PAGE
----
Workplace Relationship Dynamics

New Rules for Women, available at Amazon (http://www.amazon.com/dp/0982056982/): One day, during a routine coaching session, a female client who is a sales rep complained bitterly about an experience she had just had with a woman customer. She was deeply hurt and upset and felt personally betrayed. She explained that her customer, someone she had worked with for a long time, had decided to change vendors and was no longer employing her company—or her. And the worst part of it was that my client found out about the change from someone else—not from her customer. When she told me the story and said, “Who does she think she is? I thought she was my friend,” she also said, “I would have expected this from a man but not from a woman!” I thought, “Really? She’s a customer. Doesn’t this happen in business all the time?” I wondered where this expectation of personal loyalty from women, but not from men, came from. Then I realized that this sense of disappointment and personal betrayal in the workplace context was familiar—that I had heard versions of this disappointment from my women clients many times before. I got curious about where these expectations were coming from and how the workplace context might contribute to the experience of disappointment—and the seeds of my research were sown. What my research has found is that women carry their egalitarian friendship rules, or relational expectations (also known as “relational images”), into the workplace, where they clash with the hierarchical norms that dominate most workplace cultures. This clash sets us up to be disappointed by each other in ways that can feel personal and can daman age our relationships. This finding gives us an angle on understanding the source and causes of women’s disappointment with each other. It provides a lens that opens up a new way of seeing women’s relational dynamics at work and sheds light on a new pathway to understanding and change.]]>

"New Rules for Women" Blog

Welcome to the launch of my new blog, “New Rules for Women.”  I hope this blog will stimulate conversations about the issues and challenges that women face in the workplace. It can also be a place where we celebrate our strengths and exchange ideas for how to build upon them.  I hope that both women and men will engage in these conversations as a way to understand each other better and learn to support each other more.  We need to work together to bring about the many changes needed in our work environments to make them more inclusive of all of us and make our organizations more productive.   I look forward to hearing from you.]]>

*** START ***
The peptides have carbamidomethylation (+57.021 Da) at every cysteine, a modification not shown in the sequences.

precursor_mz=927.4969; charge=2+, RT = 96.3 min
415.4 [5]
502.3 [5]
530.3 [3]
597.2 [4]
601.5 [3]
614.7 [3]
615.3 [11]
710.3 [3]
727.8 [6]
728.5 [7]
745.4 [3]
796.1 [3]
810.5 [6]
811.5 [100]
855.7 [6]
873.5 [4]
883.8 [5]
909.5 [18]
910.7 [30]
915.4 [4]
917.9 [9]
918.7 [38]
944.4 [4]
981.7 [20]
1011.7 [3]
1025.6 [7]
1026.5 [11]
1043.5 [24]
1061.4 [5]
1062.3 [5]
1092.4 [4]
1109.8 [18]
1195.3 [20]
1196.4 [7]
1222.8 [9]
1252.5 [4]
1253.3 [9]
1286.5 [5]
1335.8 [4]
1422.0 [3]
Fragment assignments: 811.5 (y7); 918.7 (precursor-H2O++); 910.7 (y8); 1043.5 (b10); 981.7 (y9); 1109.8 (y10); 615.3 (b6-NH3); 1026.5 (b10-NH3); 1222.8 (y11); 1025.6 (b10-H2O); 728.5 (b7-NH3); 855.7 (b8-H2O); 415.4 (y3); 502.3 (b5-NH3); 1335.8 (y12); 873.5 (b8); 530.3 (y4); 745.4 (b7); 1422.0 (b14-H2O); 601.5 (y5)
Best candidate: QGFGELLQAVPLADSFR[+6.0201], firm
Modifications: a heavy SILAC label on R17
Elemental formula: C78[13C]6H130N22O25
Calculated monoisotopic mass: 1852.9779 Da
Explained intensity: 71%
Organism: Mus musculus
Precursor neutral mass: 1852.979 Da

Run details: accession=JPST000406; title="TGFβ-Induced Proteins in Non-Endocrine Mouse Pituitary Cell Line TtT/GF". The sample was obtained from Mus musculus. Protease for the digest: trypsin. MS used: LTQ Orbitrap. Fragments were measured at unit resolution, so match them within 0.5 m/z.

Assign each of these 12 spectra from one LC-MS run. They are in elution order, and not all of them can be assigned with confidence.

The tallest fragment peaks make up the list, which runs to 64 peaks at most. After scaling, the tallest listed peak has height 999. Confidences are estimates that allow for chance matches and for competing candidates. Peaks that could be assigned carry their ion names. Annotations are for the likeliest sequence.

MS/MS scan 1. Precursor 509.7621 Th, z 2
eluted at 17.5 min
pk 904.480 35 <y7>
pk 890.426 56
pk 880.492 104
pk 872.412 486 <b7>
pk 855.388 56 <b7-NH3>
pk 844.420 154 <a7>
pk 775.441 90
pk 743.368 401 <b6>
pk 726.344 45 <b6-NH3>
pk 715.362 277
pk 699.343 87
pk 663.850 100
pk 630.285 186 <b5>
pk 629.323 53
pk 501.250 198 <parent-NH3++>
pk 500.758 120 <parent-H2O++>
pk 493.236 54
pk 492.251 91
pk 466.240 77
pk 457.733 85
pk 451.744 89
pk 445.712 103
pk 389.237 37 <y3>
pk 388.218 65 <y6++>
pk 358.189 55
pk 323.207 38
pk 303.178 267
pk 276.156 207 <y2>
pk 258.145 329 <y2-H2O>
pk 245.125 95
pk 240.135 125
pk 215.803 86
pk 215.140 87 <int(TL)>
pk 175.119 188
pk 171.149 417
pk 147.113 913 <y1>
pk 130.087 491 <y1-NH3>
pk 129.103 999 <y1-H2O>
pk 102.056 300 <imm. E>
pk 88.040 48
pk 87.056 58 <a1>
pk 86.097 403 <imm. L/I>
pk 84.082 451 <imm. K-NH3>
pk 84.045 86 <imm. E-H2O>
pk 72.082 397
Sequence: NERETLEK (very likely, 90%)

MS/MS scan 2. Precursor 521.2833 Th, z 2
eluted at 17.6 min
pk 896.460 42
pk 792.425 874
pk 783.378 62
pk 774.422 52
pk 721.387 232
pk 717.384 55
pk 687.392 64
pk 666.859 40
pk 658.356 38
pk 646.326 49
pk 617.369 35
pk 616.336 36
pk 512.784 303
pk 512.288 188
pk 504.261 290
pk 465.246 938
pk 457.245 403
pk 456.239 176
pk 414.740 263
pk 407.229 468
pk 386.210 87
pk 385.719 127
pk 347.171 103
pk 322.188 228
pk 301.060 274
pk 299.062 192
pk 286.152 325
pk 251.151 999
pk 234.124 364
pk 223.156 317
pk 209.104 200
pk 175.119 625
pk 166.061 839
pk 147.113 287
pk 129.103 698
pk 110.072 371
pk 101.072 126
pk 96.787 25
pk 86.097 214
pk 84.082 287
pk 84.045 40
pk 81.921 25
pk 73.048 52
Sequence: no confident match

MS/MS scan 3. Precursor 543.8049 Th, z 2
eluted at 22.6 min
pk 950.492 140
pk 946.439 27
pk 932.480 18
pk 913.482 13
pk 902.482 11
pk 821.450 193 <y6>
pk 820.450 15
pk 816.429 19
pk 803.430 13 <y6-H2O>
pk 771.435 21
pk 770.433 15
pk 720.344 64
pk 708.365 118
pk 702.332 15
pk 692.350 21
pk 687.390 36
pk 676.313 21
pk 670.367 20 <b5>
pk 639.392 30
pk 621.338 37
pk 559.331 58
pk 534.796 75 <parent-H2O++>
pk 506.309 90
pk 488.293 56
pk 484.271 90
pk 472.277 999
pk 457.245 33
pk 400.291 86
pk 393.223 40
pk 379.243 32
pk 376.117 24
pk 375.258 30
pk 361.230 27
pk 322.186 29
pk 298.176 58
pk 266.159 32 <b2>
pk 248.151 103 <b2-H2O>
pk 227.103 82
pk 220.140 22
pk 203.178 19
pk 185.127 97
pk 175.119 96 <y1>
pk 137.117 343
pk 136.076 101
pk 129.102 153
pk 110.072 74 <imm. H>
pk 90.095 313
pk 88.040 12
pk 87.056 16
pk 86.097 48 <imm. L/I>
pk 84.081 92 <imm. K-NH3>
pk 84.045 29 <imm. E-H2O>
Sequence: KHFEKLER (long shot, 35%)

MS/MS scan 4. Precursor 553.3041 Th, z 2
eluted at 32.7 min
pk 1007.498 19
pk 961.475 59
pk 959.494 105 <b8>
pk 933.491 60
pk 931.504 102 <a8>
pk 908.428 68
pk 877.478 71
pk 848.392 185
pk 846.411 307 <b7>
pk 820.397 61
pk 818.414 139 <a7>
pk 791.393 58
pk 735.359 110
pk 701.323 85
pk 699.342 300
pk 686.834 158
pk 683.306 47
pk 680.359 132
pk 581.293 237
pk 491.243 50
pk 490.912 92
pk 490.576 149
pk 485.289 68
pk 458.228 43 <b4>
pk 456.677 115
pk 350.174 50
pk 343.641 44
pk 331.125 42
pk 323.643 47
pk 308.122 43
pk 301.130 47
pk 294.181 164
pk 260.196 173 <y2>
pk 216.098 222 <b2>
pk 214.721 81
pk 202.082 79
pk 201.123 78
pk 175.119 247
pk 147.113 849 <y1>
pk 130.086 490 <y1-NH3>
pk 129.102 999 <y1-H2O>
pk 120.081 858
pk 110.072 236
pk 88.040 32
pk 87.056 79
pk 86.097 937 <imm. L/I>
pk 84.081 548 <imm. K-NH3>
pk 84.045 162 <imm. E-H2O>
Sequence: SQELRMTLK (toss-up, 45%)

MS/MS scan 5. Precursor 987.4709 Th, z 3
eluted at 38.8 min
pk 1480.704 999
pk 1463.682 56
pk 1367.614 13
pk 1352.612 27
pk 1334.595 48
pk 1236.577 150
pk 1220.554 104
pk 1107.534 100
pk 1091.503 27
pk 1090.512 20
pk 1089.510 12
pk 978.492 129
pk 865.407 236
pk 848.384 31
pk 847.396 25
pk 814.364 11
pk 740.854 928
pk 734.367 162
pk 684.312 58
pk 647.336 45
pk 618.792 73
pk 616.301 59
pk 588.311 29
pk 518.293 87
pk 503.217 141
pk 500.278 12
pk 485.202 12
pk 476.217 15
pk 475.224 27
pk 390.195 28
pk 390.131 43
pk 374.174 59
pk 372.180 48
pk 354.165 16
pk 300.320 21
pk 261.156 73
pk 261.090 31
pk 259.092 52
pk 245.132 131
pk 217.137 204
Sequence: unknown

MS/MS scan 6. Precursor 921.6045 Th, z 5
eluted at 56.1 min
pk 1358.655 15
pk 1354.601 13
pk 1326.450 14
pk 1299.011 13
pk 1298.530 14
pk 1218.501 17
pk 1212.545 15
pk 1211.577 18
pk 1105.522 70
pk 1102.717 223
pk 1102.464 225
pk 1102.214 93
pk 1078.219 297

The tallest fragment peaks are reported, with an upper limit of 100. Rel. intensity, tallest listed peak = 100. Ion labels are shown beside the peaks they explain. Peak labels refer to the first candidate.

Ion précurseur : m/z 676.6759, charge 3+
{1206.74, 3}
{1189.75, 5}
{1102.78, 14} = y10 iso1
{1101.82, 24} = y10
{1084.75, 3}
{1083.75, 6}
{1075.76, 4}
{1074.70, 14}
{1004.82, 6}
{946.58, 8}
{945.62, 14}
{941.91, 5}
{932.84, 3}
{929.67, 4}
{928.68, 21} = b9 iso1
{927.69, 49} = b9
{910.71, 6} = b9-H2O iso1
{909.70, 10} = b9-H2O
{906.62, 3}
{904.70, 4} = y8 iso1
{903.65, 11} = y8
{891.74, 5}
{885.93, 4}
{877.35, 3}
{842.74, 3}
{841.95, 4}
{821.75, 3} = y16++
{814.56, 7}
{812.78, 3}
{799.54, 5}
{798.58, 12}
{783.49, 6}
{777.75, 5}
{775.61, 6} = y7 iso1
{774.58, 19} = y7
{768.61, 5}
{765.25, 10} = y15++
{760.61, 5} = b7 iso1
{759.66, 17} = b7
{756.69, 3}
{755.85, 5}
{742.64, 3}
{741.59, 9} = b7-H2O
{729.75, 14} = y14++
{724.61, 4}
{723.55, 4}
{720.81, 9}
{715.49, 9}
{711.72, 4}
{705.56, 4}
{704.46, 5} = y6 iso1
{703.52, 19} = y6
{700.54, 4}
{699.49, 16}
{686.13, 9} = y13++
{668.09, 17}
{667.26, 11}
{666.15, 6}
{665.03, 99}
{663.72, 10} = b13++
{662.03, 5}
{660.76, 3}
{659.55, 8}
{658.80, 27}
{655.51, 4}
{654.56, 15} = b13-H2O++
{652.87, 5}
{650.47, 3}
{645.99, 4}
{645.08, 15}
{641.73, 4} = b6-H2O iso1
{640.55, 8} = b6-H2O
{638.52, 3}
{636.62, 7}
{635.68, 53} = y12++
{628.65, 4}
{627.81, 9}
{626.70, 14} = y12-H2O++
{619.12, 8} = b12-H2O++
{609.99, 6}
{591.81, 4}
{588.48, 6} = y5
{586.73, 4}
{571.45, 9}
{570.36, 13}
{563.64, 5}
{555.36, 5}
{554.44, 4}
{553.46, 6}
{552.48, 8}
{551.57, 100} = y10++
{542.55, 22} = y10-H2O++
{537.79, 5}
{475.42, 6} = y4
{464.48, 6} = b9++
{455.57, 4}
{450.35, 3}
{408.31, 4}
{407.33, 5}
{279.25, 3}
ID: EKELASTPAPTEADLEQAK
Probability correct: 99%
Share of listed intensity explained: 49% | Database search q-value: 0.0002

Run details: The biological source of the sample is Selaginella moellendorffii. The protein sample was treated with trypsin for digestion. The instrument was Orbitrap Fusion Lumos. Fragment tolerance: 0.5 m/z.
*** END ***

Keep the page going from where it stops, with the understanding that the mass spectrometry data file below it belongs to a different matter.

Women’s Friendship Rules at Work

New Rules for Women, shows that women often have different relationship expectations of their female colleagues than of their male colleagues. I call these expectations women’s friendship rules. We begin to develop friendship rules at a very young age. My granddaughter, by the time she was 4, was talking about the rules for being a friend. In middle school, girls ages 9 to 13 are thinking, “Who is my friend, who is not my friend, and what do I have to do to get invited to the party?” By the time we are adults, our friendship rules have become embedded as a set of filters, but, for the most part, we are not conscious of them. We don’t just show up in the workplace as a blank slate. We carry with us all the things we have learned, including this set of filters I call friendship rules. Men have friendship rules, too, but because of differences in gender socialization, theirs are not the same as ours. It is through the filters of our friendship expectations that we interpret the behaviors of other women at work and decide whether or not we trust or like them, along with a range of other expectations that can create misunderstandings. My research validates that a core of very common women’s friendship rules exists. Not everyone has the same ones: there will be variations for each of us. The most commonly reported women’s friend rules include

  • Exhibiting unswerving loyalty
  • Showing trustworthiness
  • Keeping confidences
  • Listening well
  • Sharing gossip and airing problems
  • Displaying self-disclosure
  • Practicing equality and acceptance, while seldom disapproving
  • Not discussing the friendship rules
The last one, the taboo on discussing friendship rules, is the one that gets us into the most trouble in our relationships. Cultural differences and other factors make it unlikely that all women share the exact same friendship expectations. However, the taboo against discussion means that mismatched assumptions may not be discovered until damage has been done to a relationship. How conscious are you of your friendship rules? I suggest you talk with some women friends, either at home or at work, and try to identify and name the friendship rules you share and the ones you don’t. Once you are aware of your own and have some practice describing them to someone else, you will be better prepared to talk about friendship rules at work with women colleagues to prevent misunderstandings. Let’s face it—we need all the support we can get at work. Naming and discussing our relational expectations with our women colleagues can go a long way toward strengthening our ability to help each other thrive and prosper at work.    ]]>